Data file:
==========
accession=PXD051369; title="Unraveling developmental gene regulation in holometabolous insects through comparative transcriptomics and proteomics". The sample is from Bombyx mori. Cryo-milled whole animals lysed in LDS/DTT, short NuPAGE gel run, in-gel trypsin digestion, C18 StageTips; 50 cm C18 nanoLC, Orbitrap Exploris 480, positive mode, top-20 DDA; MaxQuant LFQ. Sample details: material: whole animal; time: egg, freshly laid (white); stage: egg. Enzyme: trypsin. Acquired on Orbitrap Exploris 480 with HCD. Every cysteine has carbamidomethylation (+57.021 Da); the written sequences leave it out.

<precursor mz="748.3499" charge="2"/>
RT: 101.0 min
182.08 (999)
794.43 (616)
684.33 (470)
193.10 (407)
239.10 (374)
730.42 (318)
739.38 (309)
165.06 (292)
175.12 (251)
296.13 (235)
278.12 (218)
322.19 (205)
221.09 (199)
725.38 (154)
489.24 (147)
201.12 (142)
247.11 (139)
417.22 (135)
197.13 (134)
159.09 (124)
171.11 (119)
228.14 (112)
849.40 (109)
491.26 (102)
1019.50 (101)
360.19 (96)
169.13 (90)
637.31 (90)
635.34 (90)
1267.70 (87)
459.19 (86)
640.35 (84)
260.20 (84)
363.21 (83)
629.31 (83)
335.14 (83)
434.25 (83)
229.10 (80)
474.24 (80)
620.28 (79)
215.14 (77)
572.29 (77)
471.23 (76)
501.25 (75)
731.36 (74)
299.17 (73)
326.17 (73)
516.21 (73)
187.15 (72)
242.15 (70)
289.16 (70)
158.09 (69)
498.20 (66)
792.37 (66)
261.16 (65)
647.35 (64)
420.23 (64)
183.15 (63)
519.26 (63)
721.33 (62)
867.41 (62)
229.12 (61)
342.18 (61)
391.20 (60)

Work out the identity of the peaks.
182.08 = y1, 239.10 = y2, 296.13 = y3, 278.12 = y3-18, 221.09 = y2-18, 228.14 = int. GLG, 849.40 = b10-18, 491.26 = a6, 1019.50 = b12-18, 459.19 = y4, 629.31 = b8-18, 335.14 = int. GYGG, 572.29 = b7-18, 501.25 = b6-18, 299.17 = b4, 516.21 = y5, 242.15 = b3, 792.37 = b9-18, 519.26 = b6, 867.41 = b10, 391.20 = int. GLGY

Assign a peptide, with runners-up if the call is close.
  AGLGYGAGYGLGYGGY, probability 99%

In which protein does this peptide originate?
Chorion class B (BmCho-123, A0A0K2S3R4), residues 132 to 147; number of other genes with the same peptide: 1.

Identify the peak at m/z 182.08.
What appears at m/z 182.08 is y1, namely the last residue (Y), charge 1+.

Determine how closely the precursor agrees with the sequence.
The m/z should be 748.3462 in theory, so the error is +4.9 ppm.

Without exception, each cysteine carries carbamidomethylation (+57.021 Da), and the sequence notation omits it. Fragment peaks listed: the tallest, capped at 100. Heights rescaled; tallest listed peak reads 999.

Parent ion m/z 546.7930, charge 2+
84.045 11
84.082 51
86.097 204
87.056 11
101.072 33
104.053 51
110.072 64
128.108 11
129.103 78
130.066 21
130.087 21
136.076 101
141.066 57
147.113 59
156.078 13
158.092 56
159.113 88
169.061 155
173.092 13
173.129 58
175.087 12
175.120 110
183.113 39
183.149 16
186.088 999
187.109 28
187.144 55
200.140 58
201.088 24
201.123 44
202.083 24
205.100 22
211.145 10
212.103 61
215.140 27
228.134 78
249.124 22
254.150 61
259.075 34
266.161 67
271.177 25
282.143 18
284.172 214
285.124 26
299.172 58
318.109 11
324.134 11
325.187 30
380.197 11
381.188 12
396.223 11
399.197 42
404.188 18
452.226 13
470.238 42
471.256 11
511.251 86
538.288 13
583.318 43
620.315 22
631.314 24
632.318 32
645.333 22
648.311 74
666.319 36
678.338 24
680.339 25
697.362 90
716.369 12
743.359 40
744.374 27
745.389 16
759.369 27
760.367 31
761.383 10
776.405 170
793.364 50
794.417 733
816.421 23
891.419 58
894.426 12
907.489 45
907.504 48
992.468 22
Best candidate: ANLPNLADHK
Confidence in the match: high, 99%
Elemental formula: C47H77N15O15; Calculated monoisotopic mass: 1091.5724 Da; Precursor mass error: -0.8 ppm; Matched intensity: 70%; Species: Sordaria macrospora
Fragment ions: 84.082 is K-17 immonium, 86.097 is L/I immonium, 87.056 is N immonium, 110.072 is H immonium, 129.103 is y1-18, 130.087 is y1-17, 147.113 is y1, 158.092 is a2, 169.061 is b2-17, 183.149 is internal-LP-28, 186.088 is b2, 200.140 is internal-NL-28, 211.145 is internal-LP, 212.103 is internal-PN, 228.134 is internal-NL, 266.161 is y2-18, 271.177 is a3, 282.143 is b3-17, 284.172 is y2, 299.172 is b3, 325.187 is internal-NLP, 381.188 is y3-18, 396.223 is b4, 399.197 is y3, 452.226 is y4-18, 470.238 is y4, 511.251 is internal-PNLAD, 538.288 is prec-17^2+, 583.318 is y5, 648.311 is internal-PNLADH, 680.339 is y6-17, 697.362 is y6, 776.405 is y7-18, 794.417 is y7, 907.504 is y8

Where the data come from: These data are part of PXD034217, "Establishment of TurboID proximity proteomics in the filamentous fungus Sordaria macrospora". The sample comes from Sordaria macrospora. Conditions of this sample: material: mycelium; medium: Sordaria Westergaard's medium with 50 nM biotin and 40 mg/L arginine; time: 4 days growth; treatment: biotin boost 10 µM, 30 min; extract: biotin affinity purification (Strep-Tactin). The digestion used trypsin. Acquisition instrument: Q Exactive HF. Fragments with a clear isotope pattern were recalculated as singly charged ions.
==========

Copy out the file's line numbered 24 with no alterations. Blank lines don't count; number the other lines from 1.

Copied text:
171.11 (119)